My life has a superb cast but I can't figure out the plot.
~ Ashleigh Brilliant


Friday, December 13, 2013

SkyWatch Friday: Happy houses for "Flutter Mouses!" :-)

Last month, during our long stretch of balmy weather, we took the dogs to the Sheridan VA Medical Center a couple of times for fun romps. The VAMC has been on BW's UPS route for years, and he enjoys taking his lunch break there - it's a beautiful place of panoramic mountain views, lovely parade grounds and handsome old buildings (it began life as Fort MacKenzie in 1898, and the first troops stationed there, in 1901, were "Buffalo Soldiers"). Though BW knows the VAMC well, our off-road hiking led to some fun new discoveries - including a very impressive array of bat houses! We estimated that there were about 50 of them and they stretched for close to a mile. Some looked a bit aged and weathered, others brand new. We have no idea what their story is, but my theory is that they're made by some of the resident Veterans as a therapeutic project. I think that would be great - something that helps the vets and the bats!

By the way, I much prefer the German word for "bat" - Fledermaus, which translates to "flutter mouse!" :-)

On our first visit I didn't have my camera, so I insisted we return the following weekend - Thanksgiving weekend - so I could photograph them (and some other goodies, fodder for future blog posts). As you'll see, we enjoyed quite a variety in weather and skies during the hour or so we spent there...

Living in community 
That large building in the background is the commanding officer's quarters. More staff residences follow the line of bat houses into the distance. Having bats as neighbors provides great benefits, as a single little brown bat can eat 1000 mosquito-sized insects per hour. And that's just one benefit bats provide to their eco-systems, and to humans. The vast majority of bats (2/3) are insect eaters, consuming many insects that are damaging to crops or that spread diseases. Most of the remaining 1/3 are fruit and nectar eaters, making them important pollinators and essential seed dispersers, playing an especially major role in rainforest regeneration. (Read more about the benefits of bats).

Mystery solved!
The actual houses face toward the mountains and away from the VA grounds, so when we first saw them from behind they just looked like a lot of very tall blank plywood signs! As we approached them to see what, if anything, was on the mountain side of them, we could start to see that they were three-dimensional and not just flat squares of plywood, but agreed they were awfully tall to be birdhouses. So I guessed they might be bat houses, and ta da! Indeed they were. I love the little bat image to help clarify it (for the humans rather than the bats, I'm sure!) :-)

Vacancy 
It's definitely the off-season, as bats in temperate climates must hibernate or migrate to warmer places. But we look forward to seeing how many residents might show up with the insects this spring!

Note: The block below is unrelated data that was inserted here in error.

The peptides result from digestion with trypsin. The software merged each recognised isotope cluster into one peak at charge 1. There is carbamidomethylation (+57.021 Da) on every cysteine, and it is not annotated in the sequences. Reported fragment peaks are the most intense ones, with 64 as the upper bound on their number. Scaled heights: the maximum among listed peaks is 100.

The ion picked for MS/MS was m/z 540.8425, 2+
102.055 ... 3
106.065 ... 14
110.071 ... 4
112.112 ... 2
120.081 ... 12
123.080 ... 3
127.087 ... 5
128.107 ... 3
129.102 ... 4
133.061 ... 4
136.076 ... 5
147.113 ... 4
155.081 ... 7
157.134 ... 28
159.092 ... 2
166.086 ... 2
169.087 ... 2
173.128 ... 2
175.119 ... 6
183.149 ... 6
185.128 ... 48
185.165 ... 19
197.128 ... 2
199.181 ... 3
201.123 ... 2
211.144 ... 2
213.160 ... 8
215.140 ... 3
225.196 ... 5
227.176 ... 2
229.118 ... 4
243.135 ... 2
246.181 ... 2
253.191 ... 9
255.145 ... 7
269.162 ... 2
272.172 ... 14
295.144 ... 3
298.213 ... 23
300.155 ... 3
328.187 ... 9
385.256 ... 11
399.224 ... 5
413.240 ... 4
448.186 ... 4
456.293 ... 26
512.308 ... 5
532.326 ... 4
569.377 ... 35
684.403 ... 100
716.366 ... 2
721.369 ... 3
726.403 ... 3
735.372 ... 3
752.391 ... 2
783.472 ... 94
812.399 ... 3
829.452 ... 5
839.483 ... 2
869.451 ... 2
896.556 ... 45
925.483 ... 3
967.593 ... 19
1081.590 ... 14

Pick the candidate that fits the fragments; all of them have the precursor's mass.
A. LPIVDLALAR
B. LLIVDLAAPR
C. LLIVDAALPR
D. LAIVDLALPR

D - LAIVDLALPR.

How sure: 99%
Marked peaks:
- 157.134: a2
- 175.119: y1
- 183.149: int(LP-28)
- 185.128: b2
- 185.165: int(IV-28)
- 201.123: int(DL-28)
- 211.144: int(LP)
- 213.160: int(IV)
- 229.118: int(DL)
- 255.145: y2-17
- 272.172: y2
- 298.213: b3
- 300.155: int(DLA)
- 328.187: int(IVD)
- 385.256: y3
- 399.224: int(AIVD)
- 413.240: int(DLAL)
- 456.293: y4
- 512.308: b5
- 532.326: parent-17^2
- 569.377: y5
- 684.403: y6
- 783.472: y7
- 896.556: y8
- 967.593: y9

A well-planned community
Bat Conservation International provides great instructions and tips on building and/or installing bat houses, and it sure looks like the VAMC definitely did everything right.

No trespassing!
The metal sleeve helps keep any predators from reaching the bat bedrooms!
And isn't the sunlight pretty on the distant dry hills? The views are lovely in every direction.

A vibrant, diverse neighborhood
That huge brush pile on the right, which extends well beyond the edge of this photo, is a popular habitat for many more critters, especially bunnies!

Rooms with a view
That bats are blind is one of the many myths surrounding these misunderstood critters. Though they use echolocation (sonar) to navigate in the dark, which allows them - through sound alone - to see everything but color in great detail, many also have excellent sight vision. So this spectacular view is not wasted on them! :-)

Learn more about the fascinating lives and myriad benefits of bats, install your own bat house(s), and/or help bat conservancy with a visit to Bat Conservation International!

:-)

And, as always, enjoy wonderful glimpses of skies around the world with a visit to...

26 comments:

  1. It is nice that the bats have these homes. I would like to see them doing well. Great shots.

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    1. I agree! I hope to see a lot of happy residents there this summer!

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  2. Very cool, TW! Bats truly are a big part of the ecosystem and hats off to the VA center for getting all those houses set up. I'm a big bat fan......CG on the other hand ;-). It all goes back to our old house. Anyhoo, thanks for sharing these great photos.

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    1. Right on, Spudly. While I can understand preferring that bats set up housekeeping in their own houses rather than in ours, bats should be welcome neighbors. I have been fond of them since I was a little girl and discovered several of them hiding behind the shutters on my grandparents' big old Maine farmhouse. I love going around every day and peeking behind the shutters to count them, they were very tiny bats - smaller than Val and Tino. Other than unlatching the shutter and moving it enough to peek behind, I tried not to disturb them and they didn't seem to mind me. :-)